Consumers in New Jersey stung by the downward economic spiral in recent years managed, along with households across the country, to eliminate debt by curbing their borrowing habits. It now appears as though old borrowing practices might be returning.

According to recent figures, consumer debt has increased by $78 billion in the third quarter of this year with mortgages and car loans leading the way.

Other financial indicators point to an increase in consumer confidence in the economy. Along with mortgages and car loans, the statistics reflect an increase in student loans and credit card debt.

Some financial analysts see the increase in consumer debt as signaling a boost in spending that will stimulate the economy. Other experts have concerns that the increased debt could once again lead to financial challenges for borrowers.

One area of concern is the $105 billion in auto loan debt consumers incurred in just one fiscal quarter. The concerns focus on the renewal of lending practices that offer loans to borrowers who are in the high risk category.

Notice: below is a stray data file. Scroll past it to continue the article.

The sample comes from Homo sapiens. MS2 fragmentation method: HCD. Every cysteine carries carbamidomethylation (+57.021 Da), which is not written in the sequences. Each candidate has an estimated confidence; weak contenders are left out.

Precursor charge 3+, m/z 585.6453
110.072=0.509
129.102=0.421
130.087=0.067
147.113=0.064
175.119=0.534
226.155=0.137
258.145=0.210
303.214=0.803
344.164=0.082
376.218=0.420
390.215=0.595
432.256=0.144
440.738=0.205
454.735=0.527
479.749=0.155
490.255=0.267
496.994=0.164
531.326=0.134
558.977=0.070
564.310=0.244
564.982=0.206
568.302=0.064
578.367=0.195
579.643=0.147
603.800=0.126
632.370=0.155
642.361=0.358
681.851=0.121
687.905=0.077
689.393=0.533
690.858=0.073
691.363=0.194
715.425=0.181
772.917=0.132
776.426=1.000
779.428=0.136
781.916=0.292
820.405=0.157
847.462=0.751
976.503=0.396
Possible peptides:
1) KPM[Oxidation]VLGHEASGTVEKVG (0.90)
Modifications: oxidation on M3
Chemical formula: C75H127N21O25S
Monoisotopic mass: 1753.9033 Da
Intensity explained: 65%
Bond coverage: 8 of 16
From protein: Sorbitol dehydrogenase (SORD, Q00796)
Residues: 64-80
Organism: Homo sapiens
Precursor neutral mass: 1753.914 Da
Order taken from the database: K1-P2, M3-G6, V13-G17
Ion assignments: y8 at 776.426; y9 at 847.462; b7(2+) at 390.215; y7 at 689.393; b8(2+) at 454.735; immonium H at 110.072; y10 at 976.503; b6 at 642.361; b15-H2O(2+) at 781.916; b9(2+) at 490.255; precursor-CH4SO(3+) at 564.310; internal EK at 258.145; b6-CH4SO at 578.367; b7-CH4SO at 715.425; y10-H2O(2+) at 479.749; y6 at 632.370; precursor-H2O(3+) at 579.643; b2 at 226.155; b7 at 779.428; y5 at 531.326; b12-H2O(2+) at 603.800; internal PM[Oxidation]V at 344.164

Rising student loan delinquency rates could be another sign that a continuation of current consumer borrowing practices might not be as good for consumers or for the economy as some people think.

Individuals who find themselves confronted with financial challenges such as foreclosure, unpaid credit card debt or other dire financial circumstances that require debt relief should speak to a bankruptcy attorney.

Options available to them for a fresh financial start might include consumer bankruptcy to eliminate debt or to structure an affordable repayment plan under the supervision of a Bankruptcy Court.

Source: Press of Atlantic City, “More-confident US households step up borrowing,” Nov. 25, 2014